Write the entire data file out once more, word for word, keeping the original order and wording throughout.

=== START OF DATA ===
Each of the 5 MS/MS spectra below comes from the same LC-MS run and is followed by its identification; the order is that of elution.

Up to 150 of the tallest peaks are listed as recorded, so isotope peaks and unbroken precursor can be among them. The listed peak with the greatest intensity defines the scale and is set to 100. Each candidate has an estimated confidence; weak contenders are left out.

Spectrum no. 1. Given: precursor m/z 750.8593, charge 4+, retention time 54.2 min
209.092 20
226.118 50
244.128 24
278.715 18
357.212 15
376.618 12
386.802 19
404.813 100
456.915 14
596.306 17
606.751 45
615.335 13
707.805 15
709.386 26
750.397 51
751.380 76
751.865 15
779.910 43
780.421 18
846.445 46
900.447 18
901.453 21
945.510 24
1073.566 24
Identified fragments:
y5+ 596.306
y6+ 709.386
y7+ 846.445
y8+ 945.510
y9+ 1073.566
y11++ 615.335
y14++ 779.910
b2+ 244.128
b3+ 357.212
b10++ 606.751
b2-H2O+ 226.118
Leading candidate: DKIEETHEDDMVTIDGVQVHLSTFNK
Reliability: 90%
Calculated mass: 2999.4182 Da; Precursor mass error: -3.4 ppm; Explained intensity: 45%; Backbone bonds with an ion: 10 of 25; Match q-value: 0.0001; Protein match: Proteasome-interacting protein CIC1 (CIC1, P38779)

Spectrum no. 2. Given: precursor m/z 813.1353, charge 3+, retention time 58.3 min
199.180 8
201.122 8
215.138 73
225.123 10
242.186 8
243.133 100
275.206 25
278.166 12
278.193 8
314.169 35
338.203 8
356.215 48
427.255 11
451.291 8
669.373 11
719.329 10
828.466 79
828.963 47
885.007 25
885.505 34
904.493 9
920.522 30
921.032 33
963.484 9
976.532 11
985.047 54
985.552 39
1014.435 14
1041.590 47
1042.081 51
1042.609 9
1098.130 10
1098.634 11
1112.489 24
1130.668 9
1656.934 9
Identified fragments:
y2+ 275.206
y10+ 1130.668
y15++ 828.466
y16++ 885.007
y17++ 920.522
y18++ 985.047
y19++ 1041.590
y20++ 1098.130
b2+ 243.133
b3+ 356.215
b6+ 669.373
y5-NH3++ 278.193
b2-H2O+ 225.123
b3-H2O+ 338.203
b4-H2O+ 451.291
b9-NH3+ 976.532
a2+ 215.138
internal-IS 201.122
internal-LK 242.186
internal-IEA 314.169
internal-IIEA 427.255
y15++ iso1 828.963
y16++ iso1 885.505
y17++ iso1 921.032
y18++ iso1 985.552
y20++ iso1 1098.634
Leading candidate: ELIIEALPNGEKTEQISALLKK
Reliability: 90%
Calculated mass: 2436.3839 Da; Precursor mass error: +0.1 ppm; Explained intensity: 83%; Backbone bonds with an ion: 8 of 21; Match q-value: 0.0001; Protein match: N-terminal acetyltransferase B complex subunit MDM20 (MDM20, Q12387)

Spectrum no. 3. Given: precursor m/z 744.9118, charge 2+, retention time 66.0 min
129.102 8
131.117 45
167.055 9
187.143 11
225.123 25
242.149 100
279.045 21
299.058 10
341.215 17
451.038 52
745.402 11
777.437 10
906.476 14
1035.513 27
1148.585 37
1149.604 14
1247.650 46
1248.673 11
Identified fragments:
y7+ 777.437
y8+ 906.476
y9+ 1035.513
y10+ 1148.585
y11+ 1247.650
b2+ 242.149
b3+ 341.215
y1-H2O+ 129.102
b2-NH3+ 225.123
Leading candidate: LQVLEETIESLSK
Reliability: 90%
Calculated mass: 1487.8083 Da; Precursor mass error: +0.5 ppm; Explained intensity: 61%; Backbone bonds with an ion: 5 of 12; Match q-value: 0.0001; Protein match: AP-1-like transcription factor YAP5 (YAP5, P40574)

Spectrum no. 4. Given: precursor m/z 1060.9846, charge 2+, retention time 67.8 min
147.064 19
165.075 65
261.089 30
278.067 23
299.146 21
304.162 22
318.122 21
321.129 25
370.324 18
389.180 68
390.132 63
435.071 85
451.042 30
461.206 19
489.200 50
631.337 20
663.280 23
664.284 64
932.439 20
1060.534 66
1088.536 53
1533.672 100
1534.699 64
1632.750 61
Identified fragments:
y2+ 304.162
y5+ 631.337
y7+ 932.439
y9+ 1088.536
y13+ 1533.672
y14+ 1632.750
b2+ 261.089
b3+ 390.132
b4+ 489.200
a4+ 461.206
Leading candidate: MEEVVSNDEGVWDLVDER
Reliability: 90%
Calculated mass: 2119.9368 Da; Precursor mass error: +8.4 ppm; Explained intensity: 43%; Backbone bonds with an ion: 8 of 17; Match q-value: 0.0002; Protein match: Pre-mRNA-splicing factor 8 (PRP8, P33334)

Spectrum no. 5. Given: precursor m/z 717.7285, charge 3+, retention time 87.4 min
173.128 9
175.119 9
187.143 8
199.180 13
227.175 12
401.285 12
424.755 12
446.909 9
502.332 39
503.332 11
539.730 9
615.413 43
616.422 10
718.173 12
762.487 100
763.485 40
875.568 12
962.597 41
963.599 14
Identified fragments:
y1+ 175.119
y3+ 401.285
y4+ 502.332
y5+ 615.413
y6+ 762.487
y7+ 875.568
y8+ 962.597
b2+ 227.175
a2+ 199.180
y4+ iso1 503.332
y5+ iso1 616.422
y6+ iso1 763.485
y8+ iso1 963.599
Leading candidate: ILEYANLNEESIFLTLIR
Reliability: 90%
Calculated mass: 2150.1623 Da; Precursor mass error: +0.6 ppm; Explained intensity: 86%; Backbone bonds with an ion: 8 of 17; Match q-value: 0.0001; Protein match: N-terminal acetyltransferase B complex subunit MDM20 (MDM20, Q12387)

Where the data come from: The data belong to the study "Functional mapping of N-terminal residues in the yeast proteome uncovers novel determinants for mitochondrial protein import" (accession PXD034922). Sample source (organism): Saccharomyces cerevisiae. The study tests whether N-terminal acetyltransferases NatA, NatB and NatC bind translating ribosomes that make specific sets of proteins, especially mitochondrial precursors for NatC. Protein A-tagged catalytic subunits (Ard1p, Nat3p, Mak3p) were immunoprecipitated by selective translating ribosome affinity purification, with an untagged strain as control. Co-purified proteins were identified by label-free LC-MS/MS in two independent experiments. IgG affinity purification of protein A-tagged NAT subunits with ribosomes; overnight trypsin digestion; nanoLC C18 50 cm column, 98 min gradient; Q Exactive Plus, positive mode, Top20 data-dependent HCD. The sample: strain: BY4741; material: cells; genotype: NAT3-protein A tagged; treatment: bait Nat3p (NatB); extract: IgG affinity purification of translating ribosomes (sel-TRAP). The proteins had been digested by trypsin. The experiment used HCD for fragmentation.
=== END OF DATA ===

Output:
Each of the 5 MS/MS spectra below comes from the same LC-MS run and is followed by its identification; the order is that of elution.

Up to 150 of the tallest peaks are listed as recorded, so isotope peaks and unbroken precursor can be among them. The listed peak with the greatest intensity defines the scale and is set to 100. Each candidate has an estimated confidence; weak contenders are left out.

Spectrum no. 1. Given: precursor m/z 750.8593, charge 4+, retention time 54.2 min
209.092 20
226.118 50
244.128 24
278.715 18
357.212 15
376.618 12
386.802 19
404.813 100
456.915 14
596.306 17
606.751 45
615.335 13
707.805 15
709.386 26
750.397 51
751.380 76
751.865 15
779.910 43
780.421 18
846.445 46
900.447 18
901.453 21
945.510 24
1073.566 24
Identified fragments:
y5+ 596.306
y6+ 709.386
y7+ 846.445
y8+ 945.510
y9+ 1073.566
y11++ 615.335
y14++ 779.910
b2+ 244.128
b3+ 357.212
b10++ 606.751
b2-H2O+ 226.118
Leading candidate: DKIEETHEDDMVTIDGVQVHLSTFNK
Reliability: 90%
Calculated mass: 2999.4182 Da; Precursor mass error: -3.4 ppm; Explained intensity: 45%; Backbone bonds with an ion: 10 of 25; Match q-value: 0.0001; Protein match: Proteasome-interacting protein CIC1 (CIC1, P38779)

Spectrum no. 2. Given: precursor m/z 813.1353, charge 3+, retention time 58.3 min
199.180 8
201.122 8
215.138 73
225.123 10
242.186 8
243.133 100
275.206 25
278.166 12
278.193 8
314.169 35
338.203 8
356.215 48
427.255 11
451.291 8
669.373 11
719.329 10
828.466 79
828.963 47
885.007 25
885.505 34
904.493 9
920.522 30
921.032 33
963.484 9
976.532 11
985.047 54
985.552 39
1014.435 14
1041.590 47
1042.081 51
1042.609 9
1098.130 10
1098.634 11
1112.489 24
1130.668 9
1656.934 9
Identified fragments:
y2+ 275.206
y10+ 1130.668
y15++ 828.466
y16++ 885.007
y17++ 920.522
y18++ 985.047
y19++ 1041.590
y20++ 1098.130
b2+ 243.133
b3+ 356.215
b6+ 669.373
y5-NH3++ 278.193
b2-H2O+ 225.123
b3-H2O+ 338.203
b4-H2O+ 451.291
b9-NH3+ 976.532
a2+ 215.138
internal-IS 201.122
internal-LK 242.186
internal-IEA 314.169
internal-IIEA 427.255
y15++ iso1 828.963
y16++ iso1 885.505
y17++ iso1 921.032
y18++ iso1 985.552
y20++ iso1 1098.634
Leading candidate: ELIIEALPNGEKTEQISALLKK
Reliability: 90%
Calculated mass: 2436.3839 Da; Precursor mass error: +0.1 ppm; Explained intensity: 83%; Backbone bonds with an ion: 8 of 21; Match q-value: 0.0001; Protein match: N-terminal acetyltransferase B complex subunit MDM20 (MDM20, Q12387)

Spectrum no. 3. Given: precursor m/z 744.9118, charge 2+, retention time 66.0 min
129.102 8
131.117 45
167.055 9
187.143 11
225.123 25
242.149 100
279.045 21
299.058 10
341.215 17
451.038 52
745.402 11
777.437 10
906.476 14
1035.513 27
1148.585 37
1149.604 14
1247.650 46
1248.673 11
Identified fragments:
y7+ 777.437
y8+ 906.476
y9+ 1035.513
y10+ 1148.585
y11+ 1247.650
b2+ 242.149
b3+ 341.215
y1-H2O+ 129.102
b2-NH3+ 225.123
Leading candidate: LQVLEETIESLSK
Reliability: 90%
Calculated mass: 1487.8083 Da; Precursor mass error: +0.5 ppm; Explained intensity: 61%; Backbone bonds with an ion: 5 of 12; Match q-value: 0.0001; Protein match: AP-1-like transcription factor YAP5 (YAP5, P40574)

Spectrum no. 4. Given: precursor m/z 1060.9846, charge 2+, retention time 67.8 min
147.064 19
165.075 65
261.089 30
278.067 23
299.146 21
304.162 22
318.122 21
321.129 25
370.324 18
389.180 68
390.132 63
435.071 85
451.042 30
461.206 19
489.200 50
631.337 20
663.280 23
664.284 64
932.439 20
1060.534 66
1088.536 53
1533.672 100
1534.699 64
1632.750 61
Identified fragments:
y2+ 304.162
y5+ 631.337
y7+ 932.439
y9+ 1088.536
y13+ 1533.672
y14+ 1632.750
b2+ 261.089
b3+ 390.132
b4+ 489.200
a4+ 461.206
Leading candidate: MEEVVSNDEGVWDLVDER
Reliability: 90%
Calculated mass: 2119.9368 Da; Precursor mass error: +8.4 ppm; Explained intensity: 43%; Backbone bonds with an ion: 8 of 17; Match q-value: 0.0002; Protein match: Pre-mRNA-splicing factor 8 (PRP8, P33334)

Spectrum no. 5. Given: precursor m/z 717.7285, charge 3+, retention time 87.4 min
173.128 9
175.119 9
187.143 8
199.180 13
227.175 12
401.285 12
424.755 12
446.909 9
502.332 39
503.332 11
539.730 9
615.413 43
616.422 10
718.173 12
762.487 100
763.485 40
875.568 12
962.597 41
963.599 14
Identified fragments:
y1+ 175.119
y3+ 401.285
y4+ 502.332
y5+ 615.413
y6+ 762.487
y7+ 875.568
y8+ 962.597
b2+ 227.175
a2+ 199.180
y4+ iso1 503.332
y5+ iso1 616.422
y6+ iso1 763.485
y8+ iso1 963.599
Leading candidate: ILEYANLNEESIFLTLIR
Reliability: 90%
Calculated mass: 2150.1623 Da; Precursor mass error: +0.6 ppm; Explained intensity: 86%; Backbone bonds with an ion: 8 of 17; Match q-value: 0.0001; Protein match: N-terminal acetyltransferase B complex subunit MDM20 (MDM20, Q12387)

Where the data come from: The data belong to the study "Functional mapping of N-terminal residues in the yeast proteome uncovers novel determinants for mitochondrial protein import" (accession PXD034922). Sample source (organism): Saccharomyces cerevisiae. The study tests whether N-terminal acetyltransferases NatA, NatB and NatC bind translating ribosomes that make specific sets of proteins, especially mitochondrial precursors for NatC. Protein A-tagged catalytic subunits (Ard1p, Nat3p, Mak3p) were immunoprecipitated by selective translating ribosome affinity purification, with an untagged strain as control. Co-purified proteins were identified by label-free LC-MS/MS in two independent experiments. IgG affinity purification of protein A-tagged NAT subunits with ribosomes; overnight trypsin digestion; nanoLC C18 50 cm column, 98 min gradient; Q Exactive Plus, positive mode, Top20 data-dependent HCD. The sample: strain: BY4741; material: cells; genotype: NAT3-protein A tagged; treatment: bait Nat3p (NatB); extract: IgG affinity purification of translating ribosomes (sel-TRAP). The proteins had been digested by trypsin. The experiment used HCD for fragmentation.